The music is often simplicity itself, with beautiful monophonic melodies throughout.  Hinrichs fleshes the music out for piano wonderfully, and never overdoes it.  The transcriptions are not about virtuosic showmanship, but rather they focus on musical truth.  And they allow Hinrichs to display an amazing, soft variability of touch.  Piano and pianissimo come in many shades, and in a few pieces she achieves pianissimo as delicate and quiet as anything I've heard from Yaeko Yamane or Julian Gorus.  Hinrichs achieves some of this with generous una corda use, but sometimes she seems to be barely nudging the keys.  But there's much more than that.  Though generally quiet and spiritual, Hinrichs infuses the playing with delicately nuanced and perfectly judged rhythmic vitality.  Her rhythmic acumen is even more on display in the Gurdjieff pieces, which evoke the Orient in a hazy, sometimes languid, but always intensely appealing way.  As with fellow German pianist Ragna Schirmer, Hinrichs weaves pieces from seemingly disparate sources very well.  Indeed, I'd say Hinrichs does a better job here than Schirmer does in her traversal of Liszt's Annees.  Hinrichs' one original composition very much fits in with the conception of the disc as a whole.  I suppose it might be possible to find the strumming of the piano strings that start a few pieces, and a couple string plucks, to be a bit kitschy, and I usually find such devices unnecessary, but even those work splendidly here.  The music is so captivating, though in a very calming and reassuring way, that when I first spun the disc, I did something I almost never do: I played it twice, back to back.  The disc offers an hour of radiant serenity. 

Sound is inside-the-piano close, with pedal noise and damper noise.  It does not detract in the least, and it is less obvious through headphones, which offer an even more enveloping experience than speakers.

One of my purchases of the century.


(YouTube has some video of Hinrichs playing some of the music live in small settings, as well as what appears to be all the individual tracks from this disc, but they ultimately do not do full justice to the music.  It deserves to be heard in full resolution through decent headphones or standard gear for optimum effect.)

Immediately headed to my wish list. Thank you for the greatly detailed post, Todd.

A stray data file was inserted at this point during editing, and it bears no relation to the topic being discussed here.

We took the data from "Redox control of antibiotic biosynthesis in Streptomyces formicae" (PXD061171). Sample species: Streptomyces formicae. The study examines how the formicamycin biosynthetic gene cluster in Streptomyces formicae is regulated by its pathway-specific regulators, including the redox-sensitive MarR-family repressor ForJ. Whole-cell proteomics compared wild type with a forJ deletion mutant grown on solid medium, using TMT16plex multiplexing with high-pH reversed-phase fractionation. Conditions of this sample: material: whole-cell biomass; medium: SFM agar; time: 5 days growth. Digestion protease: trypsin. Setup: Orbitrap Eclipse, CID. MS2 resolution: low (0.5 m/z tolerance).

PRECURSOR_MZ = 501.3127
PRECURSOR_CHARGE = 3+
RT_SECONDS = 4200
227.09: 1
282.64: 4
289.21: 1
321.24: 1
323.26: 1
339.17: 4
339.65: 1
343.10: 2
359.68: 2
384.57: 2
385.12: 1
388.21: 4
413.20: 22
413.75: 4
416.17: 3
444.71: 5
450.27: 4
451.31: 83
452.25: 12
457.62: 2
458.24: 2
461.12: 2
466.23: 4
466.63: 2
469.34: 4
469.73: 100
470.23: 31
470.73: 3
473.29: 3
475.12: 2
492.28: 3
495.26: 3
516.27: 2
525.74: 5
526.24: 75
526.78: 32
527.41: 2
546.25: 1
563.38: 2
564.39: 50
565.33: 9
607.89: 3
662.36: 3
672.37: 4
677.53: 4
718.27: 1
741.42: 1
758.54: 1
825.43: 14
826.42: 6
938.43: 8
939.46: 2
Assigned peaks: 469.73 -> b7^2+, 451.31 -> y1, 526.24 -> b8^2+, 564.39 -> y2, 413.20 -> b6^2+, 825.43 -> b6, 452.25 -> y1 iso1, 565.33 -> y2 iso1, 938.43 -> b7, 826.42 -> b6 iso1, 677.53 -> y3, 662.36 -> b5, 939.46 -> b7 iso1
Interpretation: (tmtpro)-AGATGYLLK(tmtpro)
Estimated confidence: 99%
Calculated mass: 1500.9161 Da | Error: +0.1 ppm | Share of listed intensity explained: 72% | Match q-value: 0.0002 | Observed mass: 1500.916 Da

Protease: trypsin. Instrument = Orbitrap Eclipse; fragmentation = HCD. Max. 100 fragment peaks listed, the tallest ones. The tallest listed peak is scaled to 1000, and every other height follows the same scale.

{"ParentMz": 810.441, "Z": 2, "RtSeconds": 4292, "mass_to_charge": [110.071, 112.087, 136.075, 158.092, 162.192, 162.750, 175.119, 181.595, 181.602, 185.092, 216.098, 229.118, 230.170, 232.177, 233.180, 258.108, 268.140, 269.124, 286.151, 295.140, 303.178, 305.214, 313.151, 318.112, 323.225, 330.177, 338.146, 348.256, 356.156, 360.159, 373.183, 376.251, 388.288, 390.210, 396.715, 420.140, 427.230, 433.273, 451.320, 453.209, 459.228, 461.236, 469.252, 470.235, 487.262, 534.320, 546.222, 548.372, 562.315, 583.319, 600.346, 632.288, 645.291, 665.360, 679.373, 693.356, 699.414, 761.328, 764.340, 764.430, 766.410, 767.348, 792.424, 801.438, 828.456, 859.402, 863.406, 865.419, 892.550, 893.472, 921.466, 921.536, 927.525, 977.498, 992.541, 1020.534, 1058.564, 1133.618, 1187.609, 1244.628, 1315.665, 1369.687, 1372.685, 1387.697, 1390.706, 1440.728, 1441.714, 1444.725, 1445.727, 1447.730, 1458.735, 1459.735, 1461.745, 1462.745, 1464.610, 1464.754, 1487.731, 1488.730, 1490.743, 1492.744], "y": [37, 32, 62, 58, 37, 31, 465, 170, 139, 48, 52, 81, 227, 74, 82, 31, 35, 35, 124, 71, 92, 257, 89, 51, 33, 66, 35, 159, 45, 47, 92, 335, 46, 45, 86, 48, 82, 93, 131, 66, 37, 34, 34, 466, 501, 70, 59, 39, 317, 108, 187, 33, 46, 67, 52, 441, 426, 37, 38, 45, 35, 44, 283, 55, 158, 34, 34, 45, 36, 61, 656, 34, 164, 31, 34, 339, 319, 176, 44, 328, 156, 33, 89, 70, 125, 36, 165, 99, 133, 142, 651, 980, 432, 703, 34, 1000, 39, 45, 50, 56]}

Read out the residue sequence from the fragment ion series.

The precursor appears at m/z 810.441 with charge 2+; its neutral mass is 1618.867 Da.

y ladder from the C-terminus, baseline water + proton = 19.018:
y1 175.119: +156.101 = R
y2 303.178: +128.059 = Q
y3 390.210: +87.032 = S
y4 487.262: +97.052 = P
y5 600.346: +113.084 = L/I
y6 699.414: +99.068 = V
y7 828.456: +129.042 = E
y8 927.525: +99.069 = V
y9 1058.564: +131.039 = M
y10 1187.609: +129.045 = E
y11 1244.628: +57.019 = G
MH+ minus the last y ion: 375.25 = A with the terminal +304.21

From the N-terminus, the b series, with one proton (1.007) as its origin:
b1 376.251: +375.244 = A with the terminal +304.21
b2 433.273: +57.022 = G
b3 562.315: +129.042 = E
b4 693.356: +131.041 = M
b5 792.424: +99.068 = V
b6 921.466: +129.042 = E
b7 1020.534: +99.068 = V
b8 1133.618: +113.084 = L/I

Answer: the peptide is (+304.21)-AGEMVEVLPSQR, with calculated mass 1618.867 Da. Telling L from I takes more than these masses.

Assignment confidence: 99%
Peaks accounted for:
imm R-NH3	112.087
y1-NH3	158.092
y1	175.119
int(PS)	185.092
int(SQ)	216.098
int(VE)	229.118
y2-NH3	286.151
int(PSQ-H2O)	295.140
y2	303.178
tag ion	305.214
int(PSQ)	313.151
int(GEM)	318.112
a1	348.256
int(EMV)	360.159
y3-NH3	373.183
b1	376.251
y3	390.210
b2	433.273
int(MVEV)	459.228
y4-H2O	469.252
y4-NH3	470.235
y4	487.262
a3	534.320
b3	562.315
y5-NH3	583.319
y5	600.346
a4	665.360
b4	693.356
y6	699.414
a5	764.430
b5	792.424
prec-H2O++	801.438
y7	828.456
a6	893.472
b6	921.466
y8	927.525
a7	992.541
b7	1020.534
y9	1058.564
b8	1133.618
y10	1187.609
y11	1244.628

Offline North Star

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Re: Pieces that have blown you away recently
« Reply #226 on: March 20, 2017, 11:56:42 AM »
Immediately headed to my wish list. Thank you for the greatly detailed post, Todd.
+1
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Offline Todd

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Re: Pieces that have blown you away recently
« Reply #227 on: March 24, 2017, 05:50:53 AM »



The final disc of Olivier Vernet's traversal of Liszt's organ music is a duo disc where he and pianist Laurent Cabasso play re-transcriptions of four of Liszt's symphonic poems: Mazeppa (the non-transcendental form), Les Preludes, Orpheus, and Prometheus.  On paper, this does not necessarily seem as though it should work all that well.  In practice, it most certainly does.  The works end up sounding like over the top, gothic piano concertos.  The piano is more forward physically, and sounds slightly stage right, and instead of an orchestra backing the pianist, the organ generates a wall of sound behind the puny piano.  Vernet and Cabasso keep things very well balanced, with the piano getting plenty of attention.  Sometimes, when the massive bass pipes fire off, the piano sounds as though it is an instrument emerging from - escaping, even - the gaping maw of a giant musical beast; the low frequencies seem to emanate from all around, all at once, and the effect is dazzling.  No, this is not deep, profound music being delivered as solemn as a mass, or anything like that, but it is an outstanding scaling up of Liszt's most fantastically glitzy tendencies.  Completely unexpectedly, it ends up the most exciting and captivating disc of this already excellent set.  I'd love to hear something like this in person, though I doubt I ever get the chance.  A great good time.
The universe is change; life is opinion.   Marcus Aurelius, Meditations

Offline Florestan